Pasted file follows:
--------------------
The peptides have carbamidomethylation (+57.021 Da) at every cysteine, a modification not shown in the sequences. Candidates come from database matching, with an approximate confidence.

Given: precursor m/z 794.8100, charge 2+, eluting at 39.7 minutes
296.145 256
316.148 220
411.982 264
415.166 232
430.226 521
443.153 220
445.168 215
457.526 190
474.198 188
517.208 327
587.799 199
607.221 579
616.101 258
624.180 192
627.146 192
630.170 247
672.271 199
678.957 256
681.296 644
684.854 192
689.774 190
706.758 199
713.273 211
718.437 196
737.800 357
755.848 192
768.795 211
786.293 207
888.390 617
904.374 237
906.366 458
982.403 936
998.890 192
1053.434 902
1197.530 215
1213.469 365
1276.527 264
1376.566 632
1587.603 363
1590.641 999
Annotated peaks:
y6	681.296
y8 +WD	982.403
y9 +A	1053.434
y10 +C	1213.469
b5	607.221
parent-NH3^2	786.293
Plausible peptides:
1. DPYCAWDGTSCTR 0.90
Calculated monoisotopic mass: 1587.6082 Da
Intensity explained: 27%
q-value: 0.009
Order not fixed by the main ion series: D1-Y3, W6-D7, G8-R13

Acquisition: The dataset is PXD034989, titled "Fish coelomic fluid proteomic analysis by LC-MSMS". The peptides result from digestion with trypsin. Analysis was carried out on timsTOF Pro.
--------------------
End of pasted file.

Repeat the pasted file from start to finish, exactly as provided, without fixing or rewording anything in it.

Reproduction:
The peptides have carbamidomethylation (+57.021 Da) at every cysteine, a modification not shown in the sequences. Candidates come from database matching, with an approximate confidence.

Given: precursor m/z 794.8100, charge 2+, eluting at 39.7 minutes
296.145 256
316.148 220
411.982 264
415.166 232
430.226 521
443.153 220
445.168 215
457.526 190
474.198 188
517.208 327
587.799 199
607.221 579
616.101 258
624.180 192
627.146 192
630.170 247
672.271 199
678.957 256
681.296 644
684.854 192
689.774 190
706.758 199
713.273 211
718.437 196
737.800 357
755.848 192
768.795 211
786.293 207
888.390 617
904.374 237
906.366 458
982.403 936
998.890 192
1053.434 902
1197.530 215
1213.469 365
1276.527 264
1376.566 632
1587.603 363
1590.641 999
Annotated peaks:
y6	681.296
y8 +WD	982.403
y9 +A	1053.434
y10 +C	1213.469
b5	607.221
parent-NH3^2	786.293
Plausible peptides:
1. DPYCAWDGTSCTR 0.90
Calculated monoisotopic mass: 1587.6082 Da
Intensity explained: 27%
q-value: 0.009
Order not fixed by the main ion series: D1-Y3, W6-D7, G8-R13

Acquisition: The dataset is PXD034989, titled "Fish coelomic fluid proteomic analysis by LC-MSMS". The peptides result from digestion with trypsin. Analysis was carried out on timsTOF Pro.